How To Recognize A Toxic Workplace

The job search can be a fairly difficult process. From the application, multiple interview stages, receiving an offer, negotiating a salary, and finally, accepting said offer the multi-step process can take a toll. Given that the average worker will change a job every two years or so, this is a process that you might become very familiar with throughout your career.

The reasons for changing jobs may vary; you could be looking for a change of pace, a new challenge, or changing careers all together. Maybe your dream job has opened up and you were selected for an interview. As we’ve said before, an interview is not only a company’s chance to see if you are a fit for the company, but it is also your chance to see if you can envision yourself working there.

Often times we get caught up in the emotions of getting the opportunity to interview at a company, not to mention for your potentially dream job. We tend to view the opportunity and company as a whole through a lens that we have dreamt it would be, only to realize that it is not what we expected. In fact, it might be the complete opposite and actually a toxic work environment.

Working in a toxic environment can not only be detrimental to your career development, but have a negative effect on your personal life as well. According to Robert Glazer, author of Performance Partnerships, “No matter how great the title, the pay, or the role, if a company’s culture is toxic, you will regret taking the job.” If only you knew the warning signs of a toxic environment before taking the job, right?

Thanks to these tips from our friends over at TopResume you will be able to look deeper into a company’s culture both before and during your interview to determine whether or not it is a toxic environment.

Before The Interview

Just like you wouldn’t play in a big game without practicing first, you shouldn’t go to an interview without preparing. In the age of the Internet, information is seemingly limitless, so you should gather as much as you can about the role and organization before the big day. You can use sites like Glassdoor and Indeed to read reviews about the company and what previous interviews have been like.

If you see a consistent theme of negativity in the comments, that should be a red flag about the culture. Additionally, you can see if the company has been in the news for anything recently, both positive and negative. Depending on the story, you can get a good idea of what others in the industry are saying about the company and where they stand. In your communication leading up to the interview, you may get a good sense of how things are handled internally.

While email and other forms of digital communication may not be the best ways to determine meaning or emphasis behind messages, this is the primary form of communication in setting up interviews, so it is important to have an open mind. However, if there is a lack of timeliness in responses and even ignoring messages, this could also be a red flag.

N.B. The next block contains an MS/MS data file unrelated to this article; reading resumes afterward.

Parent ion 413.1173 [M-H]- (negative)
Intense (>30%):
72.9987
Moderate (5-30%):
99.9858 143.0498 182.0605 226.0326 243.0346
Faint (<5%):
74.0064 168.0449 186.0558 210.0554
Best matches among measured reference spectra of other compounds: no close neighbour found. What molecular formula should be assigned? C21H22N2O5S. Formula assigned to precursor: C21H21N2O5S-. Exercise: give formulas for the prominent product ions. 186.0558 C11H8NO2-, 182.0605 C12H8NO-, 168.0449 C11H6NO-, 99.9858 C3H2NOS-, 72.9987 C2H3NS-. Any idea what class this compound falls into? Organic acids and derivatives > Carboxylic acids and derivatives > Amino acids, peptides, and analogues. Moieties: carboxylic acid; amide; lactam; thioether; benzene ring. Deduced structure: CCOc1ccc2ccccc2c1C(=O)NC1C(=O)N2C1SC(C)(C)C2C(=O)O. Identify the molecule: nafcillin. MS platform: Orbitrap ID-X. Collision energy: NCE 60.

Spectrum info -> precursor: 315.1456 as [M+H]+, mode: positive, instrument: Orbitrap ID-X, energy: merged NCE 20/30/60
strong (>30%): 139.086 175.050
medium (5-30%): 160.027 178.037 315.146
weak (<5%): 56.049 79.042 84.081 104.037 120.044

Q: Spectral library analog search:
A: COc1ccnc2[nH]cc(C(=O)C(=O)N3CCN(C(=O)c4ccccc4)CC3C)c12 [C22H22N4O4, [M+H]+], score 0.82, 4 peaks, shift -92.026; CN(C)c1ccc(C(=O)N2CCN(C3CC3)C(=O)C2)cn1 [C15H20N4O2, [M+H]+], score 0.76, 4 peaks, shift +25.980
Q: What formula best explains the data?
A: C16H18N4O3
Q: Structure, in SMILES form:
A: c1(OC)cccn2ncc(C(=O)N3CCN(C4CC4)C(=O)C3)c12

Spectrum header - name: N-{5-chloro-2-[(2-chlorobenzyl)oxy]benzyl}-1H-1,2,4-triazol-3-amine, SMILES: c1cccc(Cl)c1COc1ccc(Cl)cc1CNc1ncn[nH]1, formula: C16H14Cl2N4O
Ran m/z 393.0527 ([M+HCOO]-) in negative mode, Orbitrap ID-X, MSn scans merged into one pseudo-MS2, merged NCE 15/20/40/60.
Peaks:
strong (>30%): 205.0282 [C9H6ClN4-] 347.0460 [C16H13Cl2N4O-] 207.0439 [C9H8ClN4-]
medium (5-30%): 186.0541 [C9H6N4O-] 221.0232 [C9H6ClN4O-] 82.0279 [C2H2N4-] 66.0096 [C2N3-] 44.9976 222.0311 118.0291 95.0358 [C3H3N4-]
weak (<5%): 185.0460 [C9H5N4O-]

Now that you’ve done the pre-interview prep, it is time for the interview. There are also some ways you can determine if the workplace is toxic during the interview.

During The Interview

After researching the company, you should have some sort of idea as to what you could expect during the interview and in terms of culture. Now is the time to get down to the nitty gritty and get some information to help determine whether or not the company is toxic. One way to do this is by asking questions about the company’s core values and mission. Can the interviewer answer these questions without hesitation? Does he or she deflect? Does he or she even know them? Some examples of questions you can ask, according to Lisa Tynan, are:

  • Describe the last bold new idea you went after as an organization.
  • Tell me the last time something bad occurred, such as a layoff. How did your management group handle this?
  • How have your practices evolved over time and how did you execute the changes?

Taking your “investigation” into whether or not the company is toxic a step further, if you still can’t tell after asking questions, pay attention to how people treat you. As they say, first impressions are hard to break, so if you get a bad feeling or don’t like your potential manager, this should be a red flag.

Learn By Walking Around

Yes, you can get some baseline information about the company’s culture from your research, but to get more of an understanding, pay attention to the current employees when you get there. Piyush Patel, founder of the online training company Digital-Tours offers two things to keep an eye on when you walk around the company:

  • Watch how people are communicating, both verbally and non-verbally.
  • Use the bathroom. According to Patel, “If there’s an empty toilet paper roll, that’s a red flag. If someone didn’t care enough about the next person to take a few seconds out of their day to change the roll, what does that say about how they work together? This can be the sign of a culture where not taking the responsibility for each other’s well-being is commonplace.”

Getting a job offer to work at a new company is an exciting time in your career and a decision that should not be taken lightly. When considering your options, being aware of a potentially toxic workplace needs to be a priority for both your professional and personal lives. With these tips, you are provided guidelines on how to recognize a toxic workplace and can take action to avoid it. After all, life is too short to be unhappy in a toxic environment at work. Especially considering we spend more time at work than with family and friends.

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